• To the best of our knowledge, there have been 31 previous cases of round pneumonia in adults reported in the English and Portuguese-language literature, of which only one was completely asymptomatic.[ncbi.nlm.nih.gov]
  • Arrhythmia occurred in 12 patients, atelectasis in eight patients, and pneumonia in five patients. Five patients had to be assisted with mechanical ventilation because of pulmonary function failure.[ncbi.nlm.nih.gov]
  • He later developed pneumonia In alcoholics, aspiration pneumonia is common--bacteria enter the lung via aspiration of gastric contents. and fever. The patient expired soon thereafter.[peir.path.uab.edu]
  • Obstructive collapse 23. 2ry pneumonia Criteria of 2ry pneumonia: 1. Consolidation collapse. 2. Consolidation with no air bronchogram. 3. Consolidation with hilar mass. 4.[slideshare.net]
Hemoptysis
  • Symptoms may include cough, dyspnea, hemoptysis and chest pain and the diagnosis is made using clinical, imaging and histopathologic criteria.[symptoma.com]
  • English, Spanish] Author information 1 Department of Pulmonary Medicine, Postgraduate Institute of Medical Education and Research, Chandigarh, India. navneetchd@yahoo.com Abstract A 45-year-old smoker was referred for evaluation of recent onset streaky hemoptysis[ncbi.nlm.nih.gov]
  • A 14-year-old Korean boy was admitted with cough, hemoptysis, and fever. A chest X-ray showed a solitary pulmonary mass and pneumonitis. Bronchial biopsy by fiberoptic bronchoscopy revealed a poorly differentiated small cell carcinoma.[ncbi.nlm.nih.gov]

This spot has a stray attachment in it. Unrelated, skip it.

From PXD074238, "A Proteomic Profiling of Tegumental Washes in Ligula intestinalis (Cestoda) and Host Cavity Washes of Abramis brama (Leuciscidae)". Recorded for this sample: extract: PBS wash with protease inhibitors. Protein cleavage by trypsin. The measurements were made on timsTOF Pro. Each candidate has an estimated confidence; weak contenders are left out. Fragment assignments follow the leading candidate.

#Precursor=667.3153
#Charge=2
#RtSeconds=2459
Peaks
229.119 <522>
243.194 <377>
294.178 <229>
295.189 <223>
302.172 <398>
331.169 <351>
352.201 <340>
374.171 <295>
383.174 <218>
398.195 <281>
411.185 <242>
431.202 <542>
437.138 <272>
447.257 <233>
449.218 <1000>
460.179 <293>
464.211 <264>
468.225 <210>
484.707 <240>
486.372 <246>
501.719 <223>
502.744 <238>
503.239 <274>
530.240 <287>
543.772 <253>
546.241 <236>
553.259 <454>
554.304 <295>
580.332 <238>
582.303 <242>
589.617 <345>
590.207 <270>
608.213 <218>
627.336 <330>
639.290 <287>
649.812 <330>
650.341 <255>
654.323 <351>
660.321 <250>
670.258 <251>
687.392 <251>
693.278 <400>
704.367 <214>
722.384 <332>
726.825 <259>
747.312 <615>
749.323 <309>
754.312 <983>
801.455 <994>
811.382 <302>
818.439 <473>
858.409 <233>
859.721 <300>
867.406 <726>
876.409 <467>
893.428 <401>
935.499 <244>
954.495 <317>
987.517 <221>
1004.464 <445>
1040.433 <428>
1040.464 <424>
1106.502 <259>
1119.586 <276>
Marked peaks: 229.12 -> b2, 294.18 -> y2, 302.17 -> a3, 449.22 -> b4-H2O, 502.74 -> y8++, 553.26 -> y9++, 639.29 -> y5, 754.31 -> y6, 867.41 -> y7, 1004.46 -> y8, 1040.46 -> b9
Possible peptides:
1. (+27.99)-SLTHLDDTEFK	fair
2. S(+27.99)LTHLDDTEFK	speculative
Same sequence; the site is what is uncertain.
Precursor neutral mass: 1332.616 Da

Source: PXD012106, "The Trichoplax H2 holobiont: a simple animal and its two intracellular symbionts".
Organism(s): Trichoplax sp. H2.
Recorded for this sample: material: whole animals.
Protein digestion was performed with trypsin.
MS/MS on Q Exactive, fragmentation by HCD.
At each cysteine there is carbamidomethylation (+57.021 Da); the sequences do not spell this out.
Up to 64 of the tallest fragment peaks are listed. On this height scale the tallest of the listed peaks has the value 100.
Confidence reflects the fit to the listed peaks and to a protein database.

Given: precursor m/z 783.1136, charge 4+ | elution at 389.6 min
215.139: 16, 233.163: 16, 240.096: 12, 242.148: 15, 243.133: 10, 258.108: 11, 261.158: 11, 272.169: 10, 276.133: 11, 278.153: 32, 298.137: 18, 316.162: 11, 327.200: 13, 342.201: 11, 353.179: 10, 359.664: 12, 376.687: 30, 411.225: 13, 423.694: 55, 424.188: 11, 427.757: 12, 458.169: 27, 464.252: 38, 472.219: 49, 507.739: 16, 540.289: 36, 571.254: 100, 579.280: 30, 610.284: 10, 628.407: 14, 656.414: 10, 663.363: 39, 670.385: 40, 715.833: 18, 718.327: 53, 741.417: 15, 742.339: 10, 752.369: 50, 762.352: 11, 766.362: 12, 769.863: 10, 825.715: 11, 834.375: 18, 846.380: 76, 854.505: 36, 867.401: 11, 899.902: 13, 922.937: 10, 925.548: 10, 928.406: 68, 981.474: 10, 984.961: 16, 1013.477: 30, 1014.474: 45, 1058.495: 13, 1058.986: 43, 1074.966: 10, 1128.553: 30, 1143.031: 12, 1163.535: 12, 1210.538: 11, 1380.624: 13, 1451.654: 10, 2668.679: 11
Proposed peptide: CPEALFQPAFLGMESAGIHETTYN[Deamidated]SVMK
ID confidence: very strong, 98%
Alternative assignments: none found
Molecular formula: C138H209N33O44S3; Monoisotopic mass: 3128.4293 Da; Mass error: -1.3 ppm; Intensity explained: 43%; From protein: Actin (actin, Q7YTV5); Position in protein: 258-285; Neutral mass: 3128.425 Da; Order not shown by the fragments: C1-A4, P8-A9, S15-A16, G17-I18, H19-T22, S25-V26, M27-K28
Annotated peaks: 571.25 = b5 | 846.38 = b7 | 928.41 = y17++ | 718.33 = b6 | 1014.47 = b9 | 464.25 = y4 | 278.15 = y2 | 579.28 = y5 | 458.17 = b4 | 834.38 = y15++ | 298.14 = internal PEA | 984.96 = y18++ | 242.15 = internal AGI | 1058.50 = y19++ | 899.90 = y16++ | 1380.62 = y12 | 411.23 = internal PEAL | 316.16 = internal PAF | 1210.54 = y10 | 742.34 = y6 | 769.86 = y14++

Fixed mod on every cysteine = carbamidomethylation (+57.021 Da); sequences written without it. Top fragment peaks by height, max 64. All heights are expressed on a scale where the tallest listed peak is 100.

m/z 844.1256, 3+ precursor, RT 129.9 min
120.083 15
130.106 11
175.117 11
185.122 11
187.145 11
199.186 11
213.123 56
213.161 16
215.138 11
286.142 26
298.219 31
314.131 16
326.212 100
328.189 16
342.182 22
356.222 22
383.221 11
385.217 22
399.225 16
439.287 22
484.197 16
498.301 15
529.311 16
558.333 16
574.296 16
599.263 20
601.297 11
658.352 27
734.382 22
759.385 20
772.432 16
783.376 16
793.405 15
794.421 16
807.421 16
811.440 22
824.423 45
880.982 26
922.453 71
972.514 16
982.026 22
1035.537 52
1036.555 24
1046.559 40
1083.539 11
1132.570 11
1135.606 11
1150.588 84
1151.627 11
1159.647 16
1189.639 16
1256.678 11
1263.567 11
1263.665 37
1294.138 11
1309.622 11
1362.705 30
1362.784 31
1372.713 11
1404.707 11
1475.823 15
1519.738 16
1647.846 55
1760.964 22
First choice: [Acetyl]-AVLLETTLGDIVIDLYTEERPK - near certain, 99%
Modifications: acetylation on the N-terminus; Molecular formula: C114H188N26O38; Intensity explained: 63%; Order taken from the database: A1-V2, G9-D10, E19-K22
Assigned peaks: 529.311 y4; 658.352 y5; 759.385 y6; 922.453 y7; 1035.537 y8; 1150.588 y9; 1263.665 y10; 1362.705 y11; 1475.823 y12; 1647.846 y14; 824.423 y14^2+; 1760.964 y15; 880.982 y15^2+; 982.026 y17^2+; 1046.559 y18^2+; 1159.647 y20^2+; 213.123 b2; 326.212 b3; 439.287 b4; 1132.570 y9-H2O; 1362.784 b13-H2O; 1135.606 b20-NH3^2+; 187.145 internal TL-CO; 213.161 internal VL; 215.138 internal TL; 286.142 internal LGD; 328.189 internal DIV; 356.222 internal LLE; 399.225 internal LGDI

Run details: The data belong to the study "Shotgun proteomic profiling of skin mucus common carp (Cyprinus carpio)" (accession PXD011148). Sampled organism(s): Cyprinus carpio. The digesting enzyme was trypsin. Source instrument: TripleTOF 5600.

• On admission, the patient presented with weight loss, cough and hemoptysis. The fiberoptic bronchoscopy revealed a soft tissue mass, with a partial occlusion of the left upper bronchus, which resembled bronchogenic carcinoma.[ncbi.nlm.nih.gov]
  • Nevertheless, 4 weeks after hospital discharge the patient died of massive hemoptysis. Fig. 1. Fig. 2. 1885-5857/ 2002 Sociedad Española de Cardiología. Published by Elsevier España, S.L.U. All rights reserved[revespcardiol.org]
Pleural Effusion
  • The patient also had axillary lymphnode metastasis on the same side as the chest swelling with a contralateral pleural effusion.[ncbi.nlm.nih.gov]
  • Hereby, we describe a case of a patient with pulmonary plasmacytoma, who developed nodal and pulmonary MM with a pleural effusion, the radiological appearance of which mimicked bronchogenic carcinoma. [Indexed for MEDLINE] Free full text[ncbi.nlm.nih.gov]
  • Pleural effusion Pathology: • Direct spread. • Lymphatic obstruction. • 2ry pneumonia. Radiolgical criteria: Pleural effusion without mediastinal shift due to underlying obstructive collapse 47. Chest wall invasion C.P: Focal chest pain.[slideshare.net]
  • effusion (10%) o Dysphagia o Enlarged nodes o Esophageal invasion · Roentgenographic findings o Airway obstruction § Atelectasis most common sign § No air bronchogram § Also postobstructive pneumonia o Hilar enlargement § From either the carcinoma itself[learningradiology.com]
  • Extra-pulmonary Contiguous Growth Extension into the pleura and chest wall may cause chest pain while obstruction of the pleural lymphatics or direct involvement of the pleura may result in pleural effusions.[pathwaymedicine.org]
Dyspnea
  • Chest Diseases, 1st Clinic of Chest Diseases and Tuberculosis, Sureyyapasa Chest Diseases and Thoracic Surgery Hospital, Istanbul, Turkey. tbuskul@yahoo.com Abstract A 30-year-old man patient was admitted to our clinic with complaints including cough, dyspnea[ncbi.nlm.nih.gov]
  • Symptoms may include cough, dyspnea, hemoptysis and chest pain and the diagnosis is made using clinical, imaging and histopathologic criteria.[symptoma.com]